Should I stay or should I go?
Steven D Heller considers the new â€˜hardship waiver' requirements for those looking to move to the US
Individuals with a special relationship to a US citizen or lawful permanent resident can find the path of immigrating to the USA fraught with peril if they have committed an indiscretion which requires obtaining an ‘inadmissibility waiver’ based on ‘extreme hardship’. Thanks to recently published guidance (effective 5 December), the legal requirements for ‘hardship waivers’ may be easier.
Anyone wishing to enter the US must show that they are not ‘inadmissible’, a concept typically related to a criminal record, misrepresentation to US officials, or prior US immigration violations. An individual who is inadmissible must obtain a visa with a waiver of the inadmissibility grounds in order to enter the US.
In the case of an immigrant, the critical determination is whether a US ‘qualifying relative’ (QR) will suffer extreme hardship if the visa is not issued (in some cases, the passage of time may offset the need to establish hardship. The QR may be a spouse or parent of a US citizen or green card holder, or in limited instances a US child.
Separation and relocation
In the past, establishing extreme hardship required a two-pronged approach. Hardship had to be shown based on both two-country separation and relocation together to the foreign spouse’s country, i.e. what hardships would result if the couple had to live apart; and what hardships would result if the US spouse had to relocate to the home of the other partner.
While the notion of being forced to live apart seems like a no-brainer as to marital hardship, that alone was considered a ‘common’ hardship, and not extreme. This meant that, for UK-US partners, the US spouse would have to show that having to relocate to the UK would cause extreme hardship. Much as we might like to say things are dreary in Britain, even after Brexit, extreme hardship can be a tall order.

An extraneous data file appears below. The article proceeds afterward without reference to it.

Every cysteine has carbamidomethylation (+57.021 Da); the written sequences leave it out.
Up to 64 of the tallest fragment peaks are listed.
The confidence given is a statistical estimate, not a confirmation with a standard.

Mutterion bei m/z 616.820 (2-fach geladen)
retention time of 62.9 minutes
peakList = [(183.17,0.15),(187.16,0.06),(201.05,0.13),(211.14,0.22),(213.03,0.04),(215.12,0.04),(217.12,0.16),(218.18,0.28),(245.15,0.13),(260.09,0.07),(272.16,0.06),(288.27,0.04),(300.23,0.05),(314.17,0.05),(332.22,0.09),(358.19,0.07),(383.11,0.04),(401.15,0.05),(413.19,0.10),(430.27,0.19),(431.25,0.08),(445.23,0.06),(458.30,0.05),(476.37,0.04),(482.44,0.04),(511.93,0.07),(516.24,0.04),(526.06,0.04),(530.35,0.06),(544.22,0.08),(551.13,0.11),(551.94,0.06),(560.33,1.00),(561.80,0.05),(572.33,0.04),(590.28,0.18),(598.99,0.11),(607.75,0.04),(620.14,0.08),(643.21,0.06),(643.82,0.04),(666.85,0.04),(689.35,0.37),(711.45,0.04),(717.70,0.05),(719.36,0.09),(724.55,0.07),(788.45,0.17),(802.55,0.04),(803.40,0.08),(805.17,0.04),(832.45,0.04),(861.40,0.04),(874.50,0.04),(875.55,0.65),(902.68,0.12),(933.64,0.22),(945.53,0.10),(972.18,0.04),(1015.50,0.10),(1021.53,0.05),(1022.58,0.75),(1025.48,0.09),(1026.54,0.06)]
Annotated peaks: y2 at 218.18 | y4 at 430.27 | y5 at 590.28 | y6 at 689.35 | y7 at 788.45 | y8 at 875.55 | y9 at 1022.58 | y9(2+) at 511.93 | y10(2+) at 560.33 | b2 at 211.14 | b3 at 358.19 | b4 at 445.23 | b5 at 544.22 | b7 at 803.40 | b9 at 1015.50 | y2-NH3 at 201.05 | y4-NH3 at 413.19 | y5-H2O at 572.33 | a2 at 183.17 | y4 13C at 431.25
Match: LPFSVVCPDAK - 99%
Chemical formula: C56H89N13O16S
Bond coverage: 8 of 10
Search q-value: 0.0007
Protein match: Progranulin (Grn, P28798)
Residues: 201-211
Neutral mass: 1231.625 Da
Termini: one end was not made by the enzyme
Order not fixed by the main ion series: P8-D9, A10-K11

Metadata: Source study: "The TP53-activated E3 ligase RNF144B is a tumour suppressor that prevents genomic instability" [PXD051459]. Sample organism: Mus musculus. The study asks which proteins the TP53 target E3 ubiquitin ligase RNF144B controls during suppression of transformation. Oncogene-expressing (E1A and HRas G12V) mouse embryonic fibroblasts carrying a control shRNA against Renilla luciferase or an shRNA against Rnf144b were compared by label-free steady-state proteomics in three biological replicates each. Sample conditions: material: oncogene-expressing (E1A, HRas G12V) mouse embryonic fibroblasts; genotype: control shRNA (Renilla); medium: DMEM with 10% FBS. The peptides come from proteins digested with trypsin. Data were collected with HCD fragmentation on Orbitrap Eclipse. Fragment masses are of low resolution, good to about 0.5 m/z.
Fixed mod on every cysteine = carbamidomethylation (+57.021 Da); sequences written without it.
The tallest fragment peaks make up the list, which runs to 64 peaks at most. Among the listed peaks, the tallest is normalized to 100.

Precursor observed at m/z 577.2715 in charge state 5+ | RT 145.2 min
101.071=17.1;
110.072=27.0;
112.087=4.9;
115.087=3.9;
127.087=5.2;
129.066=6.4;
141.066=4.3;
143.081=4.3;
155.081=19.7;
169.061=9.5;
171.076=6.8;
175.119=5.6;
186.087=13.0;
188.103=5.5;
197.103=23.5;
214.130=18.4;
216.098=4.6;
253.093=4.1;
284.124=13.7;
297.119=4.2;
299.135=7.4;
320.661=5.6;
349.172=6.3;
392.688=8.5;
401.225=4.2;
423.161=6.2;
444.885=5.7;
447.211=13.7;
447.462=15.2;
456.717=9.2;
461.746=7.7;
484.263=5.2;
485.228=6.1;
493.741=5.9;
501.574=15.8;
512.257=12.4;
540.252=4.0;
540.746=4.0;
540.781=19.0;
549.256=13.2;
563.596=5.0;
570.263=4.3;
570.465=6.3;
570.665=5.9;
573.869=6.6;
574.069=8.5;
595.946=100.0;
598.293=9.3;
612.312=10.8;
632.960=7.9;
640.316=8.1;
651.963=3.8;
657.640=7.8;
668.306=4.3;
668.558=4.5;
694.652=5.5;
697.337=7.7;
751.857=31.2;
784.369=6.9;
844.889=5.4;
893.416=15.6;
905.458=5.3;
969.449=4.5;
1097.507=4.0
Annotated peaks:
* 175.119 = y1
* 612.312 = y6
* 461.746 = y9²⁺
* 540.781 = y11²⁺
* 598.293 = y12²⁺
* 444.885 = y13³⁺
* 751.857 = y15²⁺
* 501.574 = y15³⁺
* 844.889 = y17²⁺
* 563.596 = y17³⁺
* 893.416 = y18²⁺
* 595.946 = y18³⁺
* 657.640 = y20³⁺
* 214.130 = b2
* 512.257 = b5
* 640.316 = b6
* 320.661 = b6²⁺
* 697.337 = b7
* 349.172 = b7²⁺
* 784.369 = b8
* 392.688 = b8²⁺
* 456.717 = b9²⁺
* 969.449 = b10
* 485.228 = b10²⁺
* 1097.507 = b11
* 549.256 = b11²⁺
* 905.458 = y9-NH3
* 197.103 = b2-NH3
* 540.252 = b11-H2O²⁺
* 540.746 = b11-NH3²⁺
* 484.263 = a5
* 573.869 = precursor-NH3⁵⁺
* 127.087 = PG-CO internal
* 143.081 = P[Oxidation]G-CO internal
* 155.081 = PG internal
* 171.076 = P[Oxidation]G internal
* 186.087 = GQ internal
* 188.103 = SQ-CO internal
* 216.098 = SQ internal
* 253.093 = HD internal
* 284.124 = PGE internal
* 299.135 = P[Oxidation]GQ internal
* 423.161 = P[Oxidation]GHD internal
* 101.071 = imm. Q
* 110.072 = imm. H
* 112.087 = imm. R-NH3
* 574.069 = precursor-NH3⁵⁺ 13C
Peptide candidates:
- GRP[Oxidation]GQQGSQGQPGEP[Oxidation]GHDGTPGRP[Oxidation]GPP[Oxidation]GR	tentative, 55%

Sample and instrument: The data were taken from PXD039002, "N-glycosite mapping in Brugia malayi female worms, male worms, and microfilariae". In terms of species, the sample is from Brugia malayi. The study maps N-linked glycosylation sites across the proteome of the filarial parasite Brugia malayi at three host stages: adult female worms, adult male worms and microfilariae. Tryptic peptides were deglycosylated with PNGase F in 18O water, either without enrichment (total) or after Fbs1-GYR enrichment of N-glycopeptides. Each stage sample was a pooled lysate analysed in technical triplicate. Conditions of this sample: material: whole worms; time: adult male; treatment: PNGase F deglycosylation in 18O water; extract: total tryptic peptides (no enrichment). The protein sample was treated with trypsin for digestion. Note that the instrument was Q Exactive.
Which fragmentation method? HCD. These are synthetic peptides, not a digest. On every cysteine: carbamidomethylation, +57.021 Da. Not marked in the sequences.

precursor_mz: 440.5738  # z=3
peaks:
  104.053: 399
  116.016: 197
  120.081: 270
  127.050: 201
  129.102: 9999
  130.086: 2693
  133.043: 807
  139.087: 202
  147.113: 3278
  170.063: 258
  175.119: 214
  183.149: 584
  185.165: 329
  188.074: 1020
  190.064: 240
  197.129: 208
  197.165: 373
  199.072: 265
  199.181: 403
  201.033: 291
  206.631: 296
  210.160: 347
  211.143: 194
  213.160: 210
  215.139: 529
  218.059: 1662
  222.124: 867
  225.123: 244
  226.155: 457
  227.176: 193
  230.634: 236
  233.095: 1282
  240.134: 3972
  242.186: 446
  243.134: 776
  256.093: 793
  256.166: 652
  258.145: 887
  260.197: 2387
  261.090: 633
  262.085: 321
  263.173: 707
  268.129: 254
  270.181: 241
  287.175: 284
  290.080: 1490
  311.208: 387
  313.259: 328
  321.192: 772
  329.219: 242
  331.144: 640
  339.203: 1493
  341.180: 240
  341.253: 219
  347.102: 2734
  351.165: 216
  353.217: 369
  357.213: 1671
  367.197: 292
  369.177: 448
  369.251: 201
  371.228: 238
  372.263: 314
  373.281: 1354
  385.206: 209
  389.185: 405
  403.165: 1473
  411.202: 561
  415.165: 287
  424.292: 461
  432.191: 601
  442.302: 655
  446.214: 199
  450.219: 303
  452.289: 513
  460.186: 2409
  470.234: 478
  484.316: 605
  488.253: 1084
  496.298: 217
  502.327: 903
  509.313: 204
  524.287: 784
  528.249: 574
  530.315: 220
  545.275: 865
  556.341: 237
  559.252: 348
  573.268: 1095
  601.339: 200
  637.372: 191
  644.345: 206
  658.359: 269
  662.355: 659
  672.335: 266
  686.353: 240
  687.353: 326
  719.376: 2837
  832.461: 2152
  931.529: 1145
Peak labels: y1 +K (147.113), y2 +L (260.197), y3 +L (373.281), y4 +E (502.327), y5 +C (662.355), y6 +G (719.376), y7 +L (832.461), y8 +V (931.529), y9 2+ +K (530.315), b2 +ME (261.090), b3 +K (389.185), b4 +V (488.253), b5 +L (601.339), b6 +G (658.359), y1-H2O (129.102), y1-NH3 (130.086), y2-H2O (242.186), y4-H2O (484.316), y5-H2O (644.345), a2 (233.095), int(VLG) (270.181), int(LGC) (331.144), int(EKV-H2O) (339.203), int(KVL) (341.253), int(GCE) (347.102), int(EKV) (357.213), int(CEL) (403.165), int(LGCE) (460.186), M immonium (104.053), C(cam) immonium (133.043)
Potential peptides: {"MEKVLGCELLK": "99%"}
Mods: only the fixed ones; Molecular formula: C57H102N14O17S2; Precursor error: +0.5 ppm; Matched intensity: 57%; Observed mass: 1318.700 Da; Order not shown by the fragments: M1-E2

The new guidance says applicants need not show both; they can choose one. The impact of this is significant and shifts the evidentiary standard to a three-part test:
1. Is it more likely than not that the US spouse will separate or relocate if the non-US spouse does not receive a waiver?
2. Is it more likely than not that the US spouse will suffer extreme hardship as a result? and
3. Does the non-US spouse warrant a favourable exercise of discretion?
Put another way, the American resident spouse must answer the threshold question: should I stay (living separately) or should I go (relocate abroad)? While one may argue both, it makes little sense because to do so would require establishing both. Allowing the applicant to choose enables one to focus the discussion on strongest hardship case.
What is extreme hardship?
Historically, US immigration officials looked at family ties in and out of the US, financial hardships, and health concerns (especially where relocation would be to a country with inadequate medical care). Over time, these categories were broadened to acknowledge the significance of community, economic deprivation, and assessment of all factors in totality.
The new guidance builds on this and articulates two categories of extreme hardship: factors that ‘may’ support a finding of extreme hardship; and ‘particularly significant factors’, which alone would constitute extreme hardship.
The factors that ‘may support’ are drawn from existing case law: family ties and their impact on the US spouse; social and cultural impact; economic impact; health conditions and care; and country conditions.
The ‘particularly significant factors’ are five super hardships: QRs with special status (e.g. refugees), family members with a disability, QRs with military service, US State Department travel warning countries, and ‘substantial displacement of care of applicant’s children’.
What about the children?
The new guidance is child-friendly. Inclusion of the applicant’s children among the ‘super hardships’ acknowledges that children are specifically excluded from the QRs for most inadmissibilities. Non-QR children were always a favourable discretionary factor; now, they add a heightened ingredient for hardship.
Steven D Heller is director of SDH US Immigration Law Ltd and Of Counsel to Chavin Immigration Law Office in London